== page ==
Most people with hypertension experience no symptoms, and as a result the condition may go undetected for many years. Some individuals complain of symptoms, such as headaches, but most often hypertension is discovered during a routine physical examination or, less commonly, when a patient experiences one of the complications of hypertension. These complications include transient ischemic attack (TIA), stroke, visual abnormalities, angina, heart attack, heart failure, intermittent claudication (pain in the leg muscles associated with physical exertion), or kidney disease.
Another situation in which people may experience symptoms from hypertension is a hypertensive crisis. In a hypertensive crisis, blood pressure reaches extremely high levels (diastolic blood pressure above 120 mm Hg). This condition occurs in about 1 percent of people with hypertension—usually around age 40—and may be precipitated by an abrupt cessation of antihypertensive medication. There are two types of hypertensive crises: hypertensive emergency (also called malignant hypertension) and hypertensive urgency.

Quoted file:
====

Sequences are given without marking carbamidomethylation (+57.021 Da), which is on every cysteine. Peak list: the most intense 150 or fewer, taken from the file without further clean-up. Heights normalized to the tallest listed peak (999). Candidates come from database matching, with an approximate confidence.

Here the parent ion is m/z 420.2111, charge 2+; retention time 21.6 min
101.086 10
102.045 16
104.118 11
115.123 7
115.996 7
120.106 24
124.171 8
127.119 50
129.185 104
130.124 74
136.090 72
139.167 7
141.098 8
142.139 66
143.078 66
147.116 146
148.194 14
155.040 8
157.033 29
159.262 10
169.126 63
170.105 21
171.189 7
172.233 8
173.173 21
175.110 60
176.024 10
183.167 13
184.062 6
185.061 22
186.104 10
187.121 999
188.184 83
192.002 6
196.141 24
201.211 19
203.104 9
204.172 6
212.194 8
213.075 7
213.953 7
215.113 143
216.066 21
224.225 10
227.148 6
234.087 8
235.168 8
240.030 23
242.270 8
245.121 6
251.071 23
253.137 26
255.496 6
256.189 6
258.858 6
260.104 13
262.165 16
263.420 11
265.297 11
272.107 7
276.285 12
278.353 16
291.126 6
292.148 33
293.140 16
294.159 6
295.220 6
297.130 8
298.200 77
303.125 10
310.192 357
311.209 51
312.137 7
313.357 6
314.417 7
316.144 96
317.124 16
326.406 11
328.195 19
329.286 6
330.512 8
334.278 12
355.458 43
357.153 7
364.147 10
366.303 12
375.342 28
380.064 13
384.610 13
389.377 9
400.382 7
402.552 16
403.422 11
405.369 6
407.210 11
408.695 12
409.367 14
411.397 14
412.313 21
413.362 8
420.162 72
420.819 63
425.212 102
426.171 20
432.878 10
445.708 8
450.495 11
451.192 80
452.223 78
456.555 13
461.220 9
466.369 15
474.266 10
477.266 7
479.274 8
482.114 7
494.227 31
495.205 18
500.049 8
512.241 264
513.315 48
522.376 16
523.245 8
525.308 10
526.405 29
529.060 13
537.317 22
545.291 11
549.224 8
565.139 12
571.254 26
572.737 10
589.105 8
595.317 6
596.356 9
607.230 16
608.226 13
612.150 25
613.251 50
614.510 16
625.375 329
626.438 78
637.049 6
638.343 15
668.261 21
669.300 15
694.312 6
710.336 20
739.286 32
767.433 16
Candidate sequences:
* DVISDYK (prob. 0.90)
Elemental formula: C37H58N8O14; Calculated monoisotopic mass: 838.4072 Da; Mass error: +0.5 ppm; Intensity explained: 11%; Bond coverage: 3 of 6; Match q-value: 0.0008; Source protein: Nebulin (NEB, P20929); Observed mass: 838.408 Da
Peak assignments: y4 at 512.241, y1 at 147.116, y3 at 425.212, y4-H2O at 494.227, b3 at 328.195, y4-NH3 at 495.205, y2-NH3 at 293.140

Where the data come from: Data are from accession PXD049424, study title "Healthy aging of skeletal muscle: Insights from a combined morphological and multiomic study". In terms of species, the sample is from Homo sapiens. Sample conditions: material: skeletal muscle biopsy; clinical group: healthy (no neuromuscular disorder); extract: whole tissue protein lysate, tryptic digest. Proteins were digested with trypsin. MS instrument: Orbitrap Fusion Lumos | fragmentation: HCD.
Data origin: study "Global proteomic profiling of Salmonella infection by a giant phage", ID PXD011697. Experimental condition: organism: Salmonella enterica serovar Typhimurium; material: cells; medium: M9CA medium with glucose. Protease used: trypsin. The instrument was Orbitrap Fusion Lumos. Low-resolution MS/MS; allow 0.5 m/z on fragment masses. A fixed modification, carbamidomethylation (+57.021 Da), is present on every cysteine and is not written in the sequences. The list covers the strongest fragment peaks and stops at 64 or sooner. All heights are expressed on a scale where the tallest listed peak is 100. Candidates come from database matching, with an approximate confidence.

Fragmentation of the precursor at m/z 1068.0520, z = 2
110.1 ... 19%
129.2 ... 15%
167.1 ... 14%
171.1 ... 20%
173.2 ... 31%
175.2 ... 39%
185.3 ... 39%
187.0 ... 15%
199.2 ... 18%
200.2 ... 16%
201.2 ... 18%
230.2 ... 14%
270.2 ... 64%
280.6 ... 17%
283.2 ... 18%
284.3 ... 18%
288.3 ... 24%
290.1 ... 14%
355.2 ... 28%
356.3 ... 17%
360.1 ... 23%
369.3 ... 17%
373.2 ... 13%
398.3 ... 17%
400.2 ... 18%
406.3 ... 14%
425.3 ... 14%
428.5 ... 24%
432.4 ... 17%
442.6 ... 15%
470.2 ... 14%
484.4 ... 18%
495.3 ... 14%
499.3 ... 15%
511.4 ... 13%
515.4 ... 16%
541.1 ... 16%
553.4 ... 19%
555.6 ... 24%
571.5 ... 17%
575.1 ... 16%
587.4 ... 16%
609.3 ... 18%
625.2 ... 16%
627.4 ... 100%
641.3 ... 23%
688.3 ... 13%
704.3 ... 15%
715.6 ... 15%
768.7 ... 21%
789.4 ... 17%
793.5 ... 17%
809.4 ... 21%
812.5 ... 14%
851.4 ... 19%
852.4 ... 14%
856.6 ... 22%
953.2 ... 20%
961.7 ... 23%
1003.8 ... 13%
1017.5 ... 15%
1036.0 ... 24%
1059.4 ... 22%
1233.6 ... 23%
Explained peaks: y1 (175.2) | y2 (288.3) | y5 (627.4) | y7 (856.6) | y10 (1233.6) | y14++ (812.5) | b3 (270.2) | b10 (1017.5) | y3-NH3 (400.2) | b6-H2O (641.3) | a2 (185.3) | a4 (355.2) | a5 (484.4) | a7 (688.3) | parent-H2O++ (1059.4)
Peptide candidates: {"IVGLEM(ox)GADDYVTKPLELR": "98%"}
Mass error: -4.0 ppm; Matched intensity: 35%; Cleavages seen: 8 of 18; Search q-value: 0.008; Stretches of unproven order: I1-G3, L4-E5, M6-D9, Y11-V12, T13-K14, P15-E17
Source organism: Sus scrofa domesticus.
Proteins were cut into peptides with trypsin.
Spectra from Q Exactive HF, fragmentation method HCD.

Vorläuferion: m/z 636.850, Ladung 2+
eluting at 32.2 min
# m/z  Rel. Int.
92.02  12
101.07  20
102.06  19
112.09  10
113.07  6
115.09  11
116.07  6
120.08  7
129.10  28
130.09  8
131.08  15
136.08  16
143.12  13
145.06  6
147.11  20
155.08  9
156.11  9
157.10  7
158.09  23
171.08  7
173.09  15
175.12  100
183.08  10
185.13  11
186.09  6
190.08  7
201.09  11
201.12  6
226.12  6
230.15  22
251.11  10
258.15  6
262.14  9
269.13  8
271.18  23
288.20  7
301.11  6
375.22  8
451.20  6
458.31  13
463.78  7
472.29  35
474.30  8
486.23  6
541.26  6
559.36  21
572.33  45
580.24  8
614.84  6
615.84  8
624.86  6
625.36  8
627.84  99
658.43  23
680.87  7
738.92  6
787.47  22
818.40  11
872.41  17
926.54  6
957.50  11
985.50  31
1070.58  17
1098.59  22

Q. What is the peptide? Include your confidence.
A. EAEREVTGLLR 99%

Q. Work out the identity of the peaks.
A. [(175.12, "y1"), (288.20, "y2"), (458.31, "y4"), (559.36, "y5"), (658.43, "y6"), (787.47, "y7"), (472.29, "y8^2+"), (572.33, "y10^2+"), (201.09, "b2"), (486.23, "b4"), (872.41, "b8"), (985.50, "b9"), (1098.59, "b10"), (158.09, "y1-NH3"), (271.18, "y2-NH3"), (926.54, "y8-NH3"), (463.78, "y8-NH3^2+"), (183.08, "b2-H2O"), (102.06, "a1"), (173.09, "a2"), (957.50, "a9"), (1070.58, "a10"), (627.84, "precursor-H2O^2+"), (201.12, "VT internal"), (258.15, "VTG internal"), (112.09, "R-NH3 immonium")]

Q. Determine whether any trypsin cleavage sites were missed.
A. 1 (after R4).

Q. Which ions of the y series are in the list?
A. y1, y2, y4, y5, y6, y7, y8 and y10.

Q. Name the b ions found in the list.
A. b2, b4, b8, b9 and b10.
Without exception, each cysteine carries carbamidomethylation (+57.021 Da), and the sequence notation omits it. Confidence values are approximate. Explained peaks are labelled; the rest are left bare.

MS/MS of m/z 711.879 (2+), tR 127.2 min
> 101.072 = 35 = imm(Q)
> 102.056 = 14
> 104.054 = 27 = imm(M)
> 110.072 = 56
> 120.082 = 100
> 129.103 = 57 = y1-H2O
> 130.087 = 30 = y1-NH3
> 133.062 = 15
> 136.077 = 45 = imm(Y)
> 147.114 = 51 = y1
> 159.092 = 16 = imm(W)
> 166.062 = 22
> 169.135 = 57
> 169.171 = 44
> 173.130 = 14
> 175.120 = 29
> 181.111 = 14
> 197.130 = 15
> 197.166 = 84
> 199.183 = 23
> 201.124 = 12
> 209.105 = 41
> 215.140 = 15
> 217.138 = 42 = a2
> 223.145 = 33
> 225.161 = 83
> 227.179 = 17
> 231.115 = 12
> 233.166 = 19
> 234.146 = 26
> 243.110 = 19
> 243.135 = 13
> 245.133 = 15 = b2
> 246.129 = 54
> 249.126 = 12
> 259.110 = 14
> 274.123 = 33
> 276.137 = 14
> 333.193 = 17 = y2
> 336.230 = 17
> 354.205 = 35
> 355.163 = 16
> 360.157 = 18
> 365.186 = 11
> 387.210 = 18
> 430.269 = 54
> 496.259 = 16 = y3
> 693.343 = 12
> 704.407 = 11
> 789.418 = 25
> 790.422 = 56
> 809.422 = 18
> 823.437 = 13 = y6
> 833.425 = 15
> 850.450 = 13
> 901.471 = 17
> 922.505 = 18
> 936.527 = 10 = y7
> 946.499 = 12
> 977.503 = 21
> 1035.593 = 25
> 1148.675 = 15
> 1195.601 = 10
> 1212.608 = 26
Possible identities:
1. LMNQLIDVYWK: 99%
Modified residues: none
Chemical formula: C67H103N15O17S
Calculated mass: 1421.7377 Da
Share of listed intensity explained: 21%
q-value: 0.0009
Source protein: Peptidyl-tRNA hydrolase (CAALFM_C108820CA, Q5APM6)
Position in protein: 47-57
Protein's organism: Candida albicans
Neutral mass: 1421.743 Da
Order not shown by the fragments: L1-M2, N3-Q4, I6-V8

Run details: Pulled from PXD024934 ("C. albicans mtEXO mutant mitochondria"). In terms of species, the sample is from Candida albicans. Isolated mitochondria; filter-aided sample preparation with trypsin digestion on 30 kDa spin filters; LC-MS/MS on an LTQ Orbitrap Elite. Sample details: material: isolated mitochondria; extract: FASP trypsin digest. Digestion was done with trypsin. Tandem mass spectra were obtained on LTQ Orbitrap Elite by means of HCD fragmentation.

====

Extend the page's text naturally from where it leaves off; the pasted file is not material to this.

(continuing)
A hypertensive emergency produces one or more symptoms that indicate major damage is occurring to the body's organs. These symptoms include chest pain, shortness of breath, seizures, back pain, headache with confusion and blurred vision, nausea, vomiting, and unresponsiveness. When a hypertensive emergency is suspected, the affected person should not eat or drink anything and should lie down until he or she can be driven to the hospital or an ambulance arrives.
The more common form of hypertensive crisis—hypertensive urgency—does not result in symptoms indicative of major organ damage. Instead, headache and nosebleed are the two most common symptoms. Although this condition requires medical attention, treatment is not needed immediately. However, within a few hours, a hypertensive urgency could become a hypertensive emergency.
Content excerpted from the Johns Hopkins White Paper on Hypertension & Stroke.